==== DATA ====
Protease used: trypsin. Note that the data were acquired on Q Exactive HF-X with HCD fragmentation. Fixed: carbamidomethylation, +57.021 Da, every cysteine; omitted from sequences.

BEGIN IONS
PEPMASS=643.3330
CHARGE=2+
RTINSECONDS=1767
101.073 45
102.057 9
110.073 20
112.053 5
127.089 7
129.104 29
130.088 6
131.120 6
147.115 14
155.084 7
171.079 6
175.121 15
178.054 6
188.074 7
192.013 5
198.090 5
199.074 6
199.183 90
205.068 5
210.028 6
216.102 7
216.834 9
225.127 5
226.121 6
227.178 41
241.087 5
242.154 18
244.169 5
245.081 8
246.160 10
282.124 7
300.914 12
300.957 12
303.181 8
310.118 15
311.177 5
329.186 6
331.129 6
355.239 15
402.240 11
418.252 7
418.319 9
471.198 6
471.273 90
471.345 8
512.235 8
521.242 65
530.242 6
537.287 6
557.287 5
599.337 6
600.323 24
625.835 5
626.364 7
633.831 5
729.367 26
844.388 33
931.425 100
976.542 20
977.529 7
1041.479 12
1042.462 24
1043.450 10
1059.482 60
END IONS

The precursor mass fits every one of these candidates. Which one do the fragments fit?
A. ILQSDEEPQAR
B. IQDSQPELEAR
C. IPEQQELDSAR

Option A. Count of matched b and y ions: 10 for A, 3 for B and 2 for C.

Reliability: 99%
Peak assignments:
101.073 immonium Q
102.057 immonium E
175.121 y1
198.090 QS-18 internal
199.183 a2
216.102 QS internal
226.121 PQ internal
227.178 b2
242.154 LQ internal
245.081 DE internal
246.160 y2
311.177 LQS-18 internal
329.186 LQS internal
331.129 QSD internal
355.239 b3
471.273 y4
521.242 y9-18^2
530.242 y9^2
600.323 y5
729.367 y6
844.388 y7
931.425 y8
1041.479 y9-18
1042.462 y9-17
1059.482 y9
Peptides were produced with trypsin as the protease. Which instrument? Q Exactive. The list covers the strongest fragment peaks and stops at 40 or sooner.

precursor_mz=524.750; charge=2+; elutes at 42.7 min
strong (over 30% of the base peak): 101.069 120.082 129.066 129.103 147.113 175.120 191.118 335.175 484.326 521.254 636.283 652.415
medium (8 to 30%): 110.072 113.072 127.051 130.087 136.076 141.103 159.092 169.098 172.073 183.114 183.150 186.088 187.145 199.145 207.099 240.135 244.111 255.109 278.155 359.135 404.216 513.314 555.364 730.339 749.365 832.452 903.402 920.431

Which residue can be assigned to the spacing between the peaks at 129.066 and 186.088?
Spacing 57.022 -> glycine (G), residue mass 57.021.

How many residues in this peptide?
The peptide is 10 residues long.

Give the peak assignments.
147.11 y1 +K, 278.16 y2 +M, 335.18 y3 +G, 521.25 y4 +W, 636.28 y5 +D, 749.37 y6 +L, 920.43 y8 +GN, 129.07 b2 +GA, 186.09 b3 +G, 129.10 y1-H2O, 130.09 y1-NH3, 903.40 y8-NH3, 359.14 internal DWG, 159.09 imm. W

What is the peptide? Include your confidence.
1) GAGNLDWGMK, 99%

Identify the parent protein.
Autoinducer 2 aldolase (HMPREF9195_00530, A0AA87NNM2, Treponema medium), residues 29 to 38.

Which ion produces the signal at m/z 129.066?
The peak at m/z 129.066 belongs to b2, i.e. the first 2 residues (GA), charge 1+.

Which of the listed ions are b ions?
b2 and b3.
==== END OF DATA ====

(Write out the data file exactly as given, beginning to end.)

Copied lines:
Protease used: trypsin. Note that the data were acquired on Q Exactive HF-X with HCD fragmentation. Fixed: carbamidomethylation, +57.021 Da, every cysteine; omitted from sequences.

BEGIN IONS
PEPMASS=643.3330
CHARGE=2+
RTINSECONDS=1767
101.073 45
102.057 9
110.073 20
112.053 5
127.089 7
129.104 29
130.088 6
131.120 6
147.115 14
155.084 7
171.079 6
175.121 15
178.054 6
188.074 7
192.013 5
198.090 5
199.074 6
199.183 90
205.068 5
210.028 6
216.102 7
216.834 9
225.127 5
226.121 6
227.178 41
241.087 5
242.154 18
244.169 5
245.081 8
246.160 10
282.124 7
300.914 12
300.957 12
303.181 8
310.118 15
311.177 5
329.186 6
331.129 6
355.239 15
402.240 11
418.252 7
418.319 9
471.198 6
471.273 90
471.345 8
512.235 8
521.242 65
530.242 6
537.287 6
557.287 5
599.337 6
600.323 24
625.835 5
626.364 7
633.831 5
729.367 26
844.388 33
931.425 100
976.542 20
977.529 7
1041.479 12
1042.462 24
1043.450 10
1059.482 60
END IONS

The precursor mass fits every one of these candidates. Which one do the fragments fit?
A. ILQSDEEPQAR
B. IQDSQPELEAR
C. IPEQQELDSAR

Option A. Count of matched b and y ions: 10 for A, 3 for B and 2 for C.

Reliability: 99%
Peak assignments:
101.073 immonium Q
102.057 immonium E
175.121 y1
198.090 QS-18 internal
199.183 a2
216.102 QS internal
226.121 PQ internal
227.178 b2
242.154 LQ internal
245.081 DE internal
246.160 y2
311.177 LQS-18 internal
329.186 LQS internal
331.129 QSD internal
355.239 b3
471.273 y4
521.242 y9-18^2
530.242 y9^2
600.323 y5
729.367 y6
844.388 y7
931.425 y8
1041.479 y9-18
1042.462 y9-17
1059.482 y9
Peptides were produced with trypsin as the protease. Which instrument? Q Exactive. The list covers the strongest fragment peaks and stops at 40 or sooner.

precursor_mz=524.750; charge=2+; elutes at 42.7 min
strong (over 30% of the base peak): 101.069 120.082 129.066 129.103 147.113 175.120 191.118 335.175 484.326 521.254 636.283 652.415
medium (8 to 30%): 110.072 113.072 127.051 130.087 136.076 141.103 159.092 169.098 172.073 183.114 183.150 186.088 187.145 199.145 207.099 240.135 244.111 255.109 278.155 359.135 404.216 513.314 555.364 730.339 749.365 832.452 903.402 920.431

Which residue can be assigned to the spacing between the peaks at 129.066 and 186.088?
Spacing 57.022 -> glycine (G), residue mass 57.021.

How many residues in this peptide?
The peptide is 10 residues long.

Give the peak assignments.
147.11 y1 +K, 278.16 y2 +M, 335.18 y3 +G, 521.25 y4 +W, 636.28 y5 +D, 749.37 y6 +L, 920.43 y8 +GN, 129.07 b2 +GA, 186.09 b3 +G, 129.10 y1-H2O, 130.09 y1-NH3, 903.40 y8-NH3, 359.14 internal DWG, 159.09 imm. W

What is the peptide? Include your confidence.
1) GAGNLDWGMK, 99%

Identify the parent protein.
Autoinducer 2 aldolase (HMPREF9195_00530, A0AA87NNM2, Treponema medium), residues 29 to 38.

Which ion produces the signal at m/z 129.066?
The peak at m/z 129.066 belongs to b2, i.e. the first 2 residues (GA), charge 1+.

Which of the listed ions are b ions?
b2 and b3.